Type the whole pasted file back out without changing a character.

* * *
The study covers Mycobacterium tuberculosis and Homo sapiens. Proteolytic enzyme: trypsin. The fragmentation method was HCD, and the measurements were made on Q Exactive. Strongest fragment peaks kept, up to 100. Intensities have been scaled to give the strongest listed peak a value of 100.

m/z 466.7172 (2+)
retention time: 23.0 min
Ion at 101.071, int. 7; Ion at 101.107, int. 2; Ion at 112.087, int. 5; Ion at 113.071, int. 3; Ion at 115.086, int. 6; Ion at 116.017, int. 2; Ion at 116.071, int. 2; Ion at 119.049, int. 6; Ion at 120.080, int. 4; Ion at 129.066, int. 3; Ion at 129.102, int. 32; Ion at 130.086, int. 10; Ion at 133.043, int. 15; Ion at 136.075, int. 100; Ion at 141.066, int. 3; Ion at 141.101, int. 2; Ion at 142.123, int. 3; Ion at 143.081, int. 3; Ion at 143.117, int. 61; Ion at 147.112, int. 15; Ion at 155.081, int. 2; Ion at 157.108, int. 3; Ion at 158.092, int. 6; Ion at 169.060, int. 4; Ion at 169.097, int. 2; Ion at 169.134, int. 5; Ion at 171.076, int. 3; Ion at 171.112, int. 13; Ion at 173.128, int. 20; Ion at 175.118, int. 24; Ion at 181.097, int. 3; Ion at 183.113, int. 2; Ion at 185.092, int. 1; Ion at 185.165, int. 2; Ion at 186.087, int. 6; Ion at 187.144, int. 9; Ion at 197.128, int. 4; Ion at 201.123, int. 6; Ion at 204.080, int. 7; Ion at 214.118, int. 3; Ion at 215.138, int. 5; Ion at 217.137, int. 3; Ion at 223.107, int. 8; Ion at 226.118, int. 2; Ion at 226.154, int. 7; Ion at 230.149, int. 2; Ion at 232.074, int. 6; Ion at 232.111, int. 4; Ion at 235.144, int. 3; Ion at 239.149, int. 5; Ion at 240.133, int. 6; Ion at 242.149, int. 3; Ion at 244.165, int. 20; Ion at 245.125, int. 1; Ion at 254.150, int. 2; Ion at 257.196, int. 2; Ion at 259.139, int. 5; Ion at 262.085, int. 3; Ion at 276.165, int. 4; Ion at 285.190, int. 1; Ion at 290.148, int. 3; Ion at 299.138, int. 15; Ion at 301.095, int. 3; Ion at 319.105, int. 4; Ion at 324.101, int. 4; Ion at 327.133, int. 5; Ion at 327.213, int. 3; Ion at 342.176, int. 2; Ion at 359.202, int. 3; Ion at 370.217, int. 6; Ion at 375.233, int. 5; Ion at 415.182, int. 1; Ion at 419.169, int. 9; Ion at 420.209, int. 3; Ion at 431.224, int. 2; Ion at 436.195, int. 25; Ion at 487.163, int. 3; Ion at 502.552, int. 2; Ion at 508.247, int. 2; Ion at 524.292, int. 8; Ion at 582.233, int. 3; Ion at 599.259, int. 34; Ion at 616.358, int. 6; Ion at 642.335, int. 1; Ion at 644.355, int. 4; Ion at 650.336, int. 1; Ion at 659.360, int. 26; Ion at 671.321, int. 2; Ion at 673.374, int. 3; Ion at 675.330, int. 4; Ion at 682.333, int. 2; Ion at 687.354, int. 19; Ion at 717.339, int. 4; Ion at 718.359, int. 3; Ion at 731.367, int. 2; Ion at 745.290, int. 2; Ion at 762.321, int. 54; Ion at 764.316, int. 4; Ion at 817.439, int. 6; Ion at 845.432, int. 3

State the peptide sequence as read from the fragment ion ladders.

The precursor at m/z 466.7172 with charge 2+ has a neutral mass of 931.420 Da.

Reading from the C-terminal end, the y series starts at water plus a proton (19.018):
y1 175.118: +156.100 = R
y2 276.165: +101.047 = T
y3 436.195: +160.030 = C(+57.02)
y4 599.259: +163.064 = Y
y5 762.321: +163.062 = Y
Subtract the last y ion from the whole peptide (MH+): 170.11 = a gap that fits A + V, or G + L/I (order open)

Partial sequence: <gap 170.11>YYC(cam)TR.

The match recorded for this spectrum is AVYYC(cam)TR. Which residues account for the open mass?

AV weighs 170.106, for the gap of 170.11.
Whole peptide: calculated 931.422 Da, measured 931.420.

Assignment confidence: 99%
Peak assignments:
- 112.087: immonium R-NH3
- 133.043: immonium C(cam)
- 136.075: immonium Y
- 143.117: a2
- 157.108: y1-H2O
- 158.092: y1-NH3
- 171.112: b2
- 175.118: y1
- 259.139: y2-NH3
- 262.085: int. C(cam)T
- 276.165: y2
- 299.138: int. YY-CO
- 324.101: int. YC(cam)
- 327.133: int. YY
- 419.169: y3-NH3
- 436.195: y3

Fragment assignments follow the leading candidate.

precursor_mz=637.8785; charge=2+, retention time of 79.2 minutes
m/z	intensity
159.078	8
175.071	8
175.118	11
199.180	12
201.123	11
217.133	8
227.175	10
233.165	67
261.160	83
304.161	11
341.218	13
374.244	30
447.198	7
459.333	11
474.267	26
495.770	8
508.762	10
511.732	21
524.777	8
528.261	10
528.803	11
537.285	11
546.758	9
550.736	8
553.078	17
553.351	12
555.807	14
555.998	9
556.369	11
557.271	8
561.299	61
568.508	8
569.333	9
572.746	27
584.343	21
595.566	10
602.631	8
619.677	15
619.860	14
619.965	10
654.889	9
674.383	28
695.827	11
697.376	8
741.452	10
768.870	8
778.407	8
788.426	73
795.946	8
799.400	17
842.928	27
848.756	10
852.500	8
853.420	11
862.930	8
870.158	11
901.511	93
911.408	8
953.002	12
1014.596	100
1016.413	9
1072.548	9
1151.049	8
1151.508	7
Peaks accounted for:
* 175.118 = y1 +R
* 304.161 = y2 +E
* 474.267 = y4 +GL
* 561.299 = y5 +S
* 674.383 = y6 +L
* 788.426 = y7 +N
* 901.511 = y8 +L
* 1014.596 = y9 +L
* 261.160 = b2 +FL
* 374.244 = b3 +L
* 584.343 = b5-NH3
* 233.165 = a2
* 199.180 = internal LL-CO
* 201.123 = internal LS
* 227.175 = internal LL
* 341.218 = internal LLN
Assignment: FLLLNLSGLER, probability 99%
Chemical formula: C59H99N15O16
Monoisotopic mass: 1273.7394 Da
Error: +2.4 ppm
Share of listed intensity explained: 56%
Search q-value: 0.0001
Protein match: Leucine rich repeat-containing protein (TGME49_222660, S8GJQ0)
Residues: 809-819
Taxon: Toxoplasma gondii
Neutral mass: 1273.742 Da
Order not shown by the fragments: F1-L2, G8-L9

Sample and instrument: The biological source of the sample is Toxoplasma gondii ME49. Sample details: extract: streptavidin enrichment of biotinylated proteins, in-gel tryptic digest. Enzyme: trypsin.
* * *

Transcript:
The study covers Mycobacterium tuberculosis and Homo sapiens. Proteolytic enzyme: trypsin. The fragmentation method was HCD, and the measurements were made on Q Exactive. Strongest fragment peaks kept, up to 100. Intensities have been scaled to give the strongest listed peak a value of 100.

m/z 466.7172 (2+)
retention time: 23.0 min
Ion at 101.071, int. 7; Ion at 101.107, int. 2; Ion at 112.087, int. 5; Ion at 113.071, int. 3; Ion at 115.086, int. 6; Ion at 116.017, int. 2; Ion at 116.071, int. 2; Ion at 119.049, int. 6; Ion at 120.080, int. 4; Ion at 129.066, int. 3; Ion at 129.102, int. 32; Ion at 130.086, int. 10; Ion at 133.043, int. 15; Ion at 136.075, int. 100; Ion at 141.066, int. 3; Ion at 141.101, int. 2; Ion at 142.123, int. 3; Ion at 143.081, int. 3; Ion at 143.117, int. 61; Ion at 147.112, int. 15; Ion at 155.081, int. 2; Ion at 157.108, int. 3; Ion at 158.092, int. 6; Ion at 169.060, int. 4; Ion at 169.097, int. 2; Ion at 169.134, int. 5; Ion at 171.076, int. 3; Ion at 171.112, int. 13; Ion at 173.128, int. 20; Ion at 175.118, int. 24; Ion at 181.097, int. 3; Ion at 183.113, int. 2; Ion at 185.092, int. 1; Ion at 185.165, int. 2; Ion at 186.087, int. 6; Ion at 187.144, int. 9; Ion at 197.128, int. 4; Ion at 201.123, int. 6; Ion at 204.080, int. 7; Ion at 214.118, int. 3; Ion at 215.138, int. 5; Ion at 217.137, int. 3; Ion at 223.107, int. 8; Ion at 226.118, int. 2; Ion at 226.154, int. 7; Ion at 230.149, int. 2; Ion at 232.074, int. 6; Ion at 232.111, int. 4; Ion at 235.144, int. 3; Ion at 239.149, int. 5; Ion at 240.133, int. 6; Ion at 242.149, int. 3; Ion at 244.165, int. 20; Ion at 245.125, int. 1; Ion at 254.150, int. 2; Ion at 257.196, int. 2; Ion at 259.139, int. 5; Ion at 262.085, int. 3; Ion at 276.165, int. 4; Ion at 285.190, int. 1; Ion at 290.148, int. 3; Ion at 299.138, int. 15; Ion at 301.095, int. 3; Ion at 319.105, int. 4; Ion at 324.101, int. 4; Ion at 327.133, int. 5; Ion at 327.213, int. 3; Ion at 342.176, int. 2; Ion at 359.202, int. 3; Ion at 370.217, int. 6; Ion at 375.233, int. 5; Ion at 415.182, int. 1; Ion at 419.169, int. 9; Ion at 420.209, int. 3; Ion at 431.224, int. 2; Ion at 436.195, int. 25; Ion at 487.163, int. 3; Ion at 502.552, int. 2; Ion at 508.247, int. 2; Ion at 524.292, int. 8; Ion at 582.233, int. 3; Ion at 599.259, int. 34; Ion at 616.358, int. 6; Ion at 642.335, int. 1; Ion at 644.355, int. 4; Ion at 650.336, int. 1; Ion at 659.360, int. 26; Ion at 671.321, int. 2; Ion at 673.374, int. 3; Ion at 675.330, int. 4; Ion at 682.333, int. 2; Ion at 687.354, int. 19; Ion at 717.339, int. 4; Ion at 718.359, int. 3; Ion at 731.367, int. 2; Ion at 745.290, int. 2; Ion at 762.321, int. 54; Ion at 764.316, int. 4; Ion at 817.439, int. 6; Ion at 845.432, int. 3

State the peptide sequence as read from the fragment ion ladders.

The precursor at m/z 466.7172 with charge 2+ has a neutral mass of 931.420 Da.

Reading from the C-terminal end, the y series starts at water plus a proton (19.018):
y1 175.118: +156.100 = R
y2 276.165: +101.047 = T
y3 436.195: +160.030 = C(+57.02)
y4 599.259: +163.064 = Y
y5 762.321: +163.062 = Y
Subtract the last y ion from the whole peptide (MH+): 170.11 = a gap that fits A + V, or G + L/I (order open)

Partial sequence: <gap 170.11>YYC(cam)TR.

The match recorded for this spectrum is AVYYC(cam)TR. Which residues account for the open mass?

AV weighs 170.106, for the gap of 170.11.
Whole peptide: calculated 931.422 Da, measured 931.420.

Assignment confidence: 99%
Peak assignments:
- 112.087: immonium R-NH3
- 133.043: immonium C(cam)
- 136.075: immonium Y
- 143.117: a2
- 157.108: y1-H2O
- 158.092: y1-NH3
- 171.112: b2
- 175.118: y1
- 259.139: y2-NH3
- 262.085: int. C(cam)T
- 276.165: y2
- 299.138: int. YY-CO
- 324.101: int. YC(cam)
- 327.133: int. YY
- 419.169: y3-NH3
- 436.195: y3

Fragment assignments follow the leading candidate.

precursor_mz=637.8785; charge=2+, retention time of 79.2 minutes
m/z	intensity
159.078	8
175.071	8
175.118	11
199.180	12
201.123	11
217.133	8
227.175	10
233.165	67
261.160	83
304.161	11
341.218	13
374.244	30
447.198	7
459.333	11
474.267	26
495.770	8
508.762	10
511.732	21
524.777	8
528.261	10
528.803	11
537.285	11
546.758	9
550.736	8
553.078	17
553.351	12
555.807	14
555.998	9
556.369	11
557.271	8
561.299	61
568.508	8
569.333	9
572.746	27
584.343	21
595.566	10
602.631	8
619.677	15
619.860	14
619.965	10
654.889	9
674.383	28
695.827	11
697.376	8
741.452	10
768.870	8
778.407	8
788.426	73
795.946	8
799.400	17
842.928	27
848.756	10
852.500	8
853.420	11
862.930	8
870.158	11
901.511	93
911.408	8
953.002	12
1014.596	100
1016.413	9
1072.548	9
1151.049	8
1151.508	7
Peaks accounted for:
* 175.118 = y1 +R
* 304.161 = y2 +E
* 474.267 = y4 +GL
* 561.299 = y5 +S
* 674.383 = y6 +L
* 788.426 = y7 +N
* 901.511 = y8 +L
* 1014.596 = y9 +L
* 261.160 = b2 +FL
* 374.244 = b3 +L
* 584.343 = b5-NH3
* 233.165 = a2
* 199.180 = internal LL-CO
* 201.123 = internal LS
* 227.175 = internal LL
* 341.218 = internal LLN
Assignment: FLLLNLSGLER, probability 99%
Chemical formula: C59H99N15O16
Monoisotopic mass: 1273.7394 Da
Error: +2.4 ppm
Share of listed intensity explained: 56%
Search q-value: 0.0001
Protein match: Leucine rich repeat-containing protein (TGME49_222660, S8GJQ0)
Residues: 809-819
Taxon: Toxoplasma gondii
Neutral mass: 1273.742 Da
Order not shown by the fragments: F1-L2, G8-L9

Sample and instrument: The biological source of the sample is Toxoplasma gondii ME49. Sample details: extract: streptavidin enrichment of biotinylated proteins, in-gel tryptic digest. Enzyme: trypsin.